Inflation: How is it Affecting You?
As we move into summer, more and more media coverage is being given to Canada’s high inflation rate. With a current rate of 7.7%, the highest in close to 40 years, many households are worried about their financial situation and the rising cost of… well, everything! Not all households are created equally though. Your personal inflation rate, the rate at which your costs have increased, is likely going to be different than the aggregate Canadian inflation rate.
We all have different needs and wants when it comes to where we spend our money. Take transportation for instance. It is an area of a lot of our budgets that is seeing a major cost jump due to rising gas prices. With transportation being one of the highest household expenses across Canada, people are naturally starting to get worried. It doesn’t help that the rising fuel prices are also starting to hit our grocery bills, as the cost to get food to where it needs to go also increases. This is why knowing how inflation is affecting your own financial situation is so important, as it is going to be different for each person. What about someone who doesn’t drive a vehicle and chooses to walk or use other modes of transportation, for instance? Their personal inflation rate when it comes to transportation will be much lower than someone in a rural community that drives to the city every day for work, or a family transporting their kids to all of their weekly activities.
While news of a rising inflation rate may seem alarming, do you actually know how it is affecting your household? It’s natural to be stressed about seeing prices rise, but things may not be as bad as they seem. The key in ebbing these worries lies in our own finances and budgets. If we know where our money has been going over time, we can determine whether there is cause for concern or not.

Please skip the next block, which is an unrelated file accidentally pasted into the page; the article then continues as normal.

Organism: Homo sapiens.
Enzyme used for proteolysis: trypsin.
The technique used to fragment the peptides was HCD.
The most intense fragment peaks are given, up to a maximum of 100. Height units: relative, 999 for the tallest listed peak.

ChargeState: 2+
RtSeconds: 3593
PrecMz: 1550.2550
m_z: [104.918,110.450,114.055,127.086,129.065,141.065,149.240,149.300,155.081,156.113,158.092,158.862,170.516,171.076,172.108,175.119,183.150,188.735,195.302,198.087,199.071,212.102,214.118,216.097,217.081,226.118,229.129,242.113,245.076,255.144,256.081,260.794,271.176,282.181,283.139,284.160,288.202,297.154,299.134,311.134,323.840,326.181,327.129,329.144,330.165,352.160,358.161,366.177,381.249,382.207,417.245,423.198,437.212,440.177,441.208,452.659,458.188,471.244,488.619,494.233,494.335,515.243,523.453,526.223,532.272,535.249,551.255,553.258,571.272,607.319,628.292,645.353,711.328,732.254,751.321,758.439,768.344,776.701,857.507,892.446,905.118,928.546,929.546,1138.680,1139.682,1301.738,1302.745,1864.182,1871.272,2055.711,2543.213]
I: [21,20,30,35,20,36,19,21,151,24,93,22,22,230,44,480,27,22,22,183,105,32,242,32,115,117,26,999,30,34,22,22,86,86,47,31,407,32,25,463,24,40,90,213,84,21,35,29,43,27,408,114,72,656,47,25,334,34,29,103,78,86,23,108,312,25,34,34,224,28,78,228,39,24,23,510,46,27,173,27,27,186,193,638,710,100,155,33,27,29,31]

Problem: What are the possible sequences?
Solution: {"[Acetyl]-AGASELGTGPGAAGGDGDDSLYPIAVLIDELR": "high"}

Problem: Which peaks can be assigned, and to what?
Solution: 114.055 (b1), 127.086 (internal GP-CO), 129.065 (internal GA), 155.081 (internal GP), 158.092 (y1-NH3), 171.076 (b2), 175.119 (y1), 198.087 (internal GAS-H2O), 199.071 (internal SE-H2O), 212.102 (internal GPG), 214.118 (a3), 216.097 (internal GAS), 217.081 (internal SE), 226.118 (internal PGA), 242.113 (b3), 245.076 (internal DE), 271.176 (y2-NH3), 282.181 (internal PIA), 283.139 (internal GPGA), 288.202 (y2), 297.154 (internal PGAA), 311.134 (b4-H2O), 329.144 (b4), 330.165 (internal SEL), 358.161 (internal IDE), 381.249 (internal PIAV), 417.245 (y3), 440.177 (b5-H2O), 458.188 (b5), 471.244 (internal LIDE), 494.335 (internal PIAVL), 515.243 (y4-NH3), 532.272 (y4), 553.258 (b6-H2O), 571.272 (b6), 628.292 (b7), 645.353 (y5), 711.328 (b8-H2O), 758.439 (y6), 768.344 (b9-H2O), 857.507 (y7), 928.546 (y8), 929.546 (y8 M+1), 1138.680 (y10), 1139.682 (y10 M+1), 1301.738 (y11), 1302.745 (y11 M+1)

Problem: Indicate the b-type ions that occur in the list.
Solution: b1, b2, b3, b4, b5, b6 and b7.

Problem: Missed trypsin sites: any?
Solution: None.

As much as we all wish we could control inflation, we can’t, so looking for other places in our budgets where we can control spending is a great place to start. Looking at your discretionary (non-essentials) vs. non-discretionary (essentials) spending is key if you find yourself going over budget. Separating your spending into these two categories may help you find that some of your discretionary spending can be cut or paused. That doesn’t mean you have to scrap your entire entertainment budget or stop driving to the lake on the weekends either. Rather, it brings the opportunity to take a good, hard look at where your money is going and how you can be spending more mindfully. This will ensure your needs are being met so that you feel less stress from the effects of rising prices. And hey, you might just find a few subscriptions you forgot you were paying for and not using along the way!
The information in this document has been prepared by Taylor Hewson and Connor Hewson, registered investment advisors with PEAK Securities Inc. The information has been obtained from sources considered reliable and relevant. The information in this document is general in nature and may not be complete in regards to your personal situation. This document does not constitute investment advice. The opinions expressed above do not necessarily reflect those of PEAK Securities Inc. Peak Securities is not liable for the content of this document.